We are living in a time of unparalleled change – at least the latest period of unparalleled change.  Organisations are having to radically rethink how they operate, manage, service their customers and are staffed in order to survive.   However, as I have written previously, how organisations manage this change with their employees is key to its success.  An additional factor, however, that organisations need to take into account is how to motivate those that remain in the organisation once the latest change programme is completed.

Much has been written about the impact on redundancies on those left behind.  ‘Survivor Syndrome’ recognises that there is a physical and psychological impact upon those employees who have not lost their jobs.  These staff feel guilty for keeping their jobs when their colleagues and friends have lost theirs.  This in turn can impact upon performance.  A recent survey, reported in Personnel Today (Note 1), showed that, in organisations that had experienced at least one redundancy programme, 67% reported lower staff morale, 65% noted an increase in absenteeism and 17% found that retention of key staff was a problem.  In addition a significant number (19%) noted problems with productivity.

What can organisations do to manage this impact? The first step is to to minimise the impact of redundancies on the remaining workforce.  This can include briefings about the changes (before they happen), explaining not just the what but the why of change and outlining the impact that this will have on both the staff who are leaving and those remaining.   The next step is to have a strategy to reengage with the remaining workforce.  This includes, above all, open and visible leadership.  Without the direct and repeated involvement of the leaders of the organisation, trust cannot be maintained or rebuilt as appropriate.  With trust, the leadership can ensure that the change becomes embedded and that the organisation can not just survive but thrive. The organisation can then move beyond the change phase and begin operating as a normal business again.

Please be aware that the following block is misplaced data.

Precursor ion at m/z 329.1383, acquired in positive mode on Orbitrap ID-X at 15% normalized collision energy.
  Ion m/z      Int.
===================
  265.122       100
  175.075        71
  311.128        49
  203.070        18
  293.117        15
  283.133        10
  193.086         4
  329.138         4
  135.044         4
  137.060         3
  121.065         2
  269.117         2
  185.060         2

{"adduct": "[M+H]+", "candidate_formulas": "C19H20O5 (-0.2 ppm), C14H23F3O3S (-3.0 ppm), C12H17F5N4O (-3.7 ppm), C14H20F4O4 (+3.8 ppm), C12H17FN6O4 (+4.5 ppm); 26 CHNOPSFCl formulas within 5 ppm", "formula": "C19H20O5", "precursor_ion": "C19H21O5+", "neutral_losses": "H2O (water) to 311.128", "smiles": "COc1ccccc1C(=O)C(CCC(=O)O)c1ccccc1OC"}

Note 1: Survivor Syndrome among staff is hindering employers, Nadine Williams,

Assumptions about Managing People

October 7, 2009

Bob Sutton writes a blog about the  links between managerial knowledge and organizational action.  He has a very interesting and challenging post based on a closing discussion at the Singapore Human Capital Summit. As Bob said, his aim was to challenge the assumptions of the audience rather than come up with a definitive list.

Bob Sutton’s Top 10 List of Flawed Assumption About Managing People

1.  HR ought to be all about spotting, hiring, and breeding individual talent (HR could pack a bigger wallop by focusing on teams and networks more).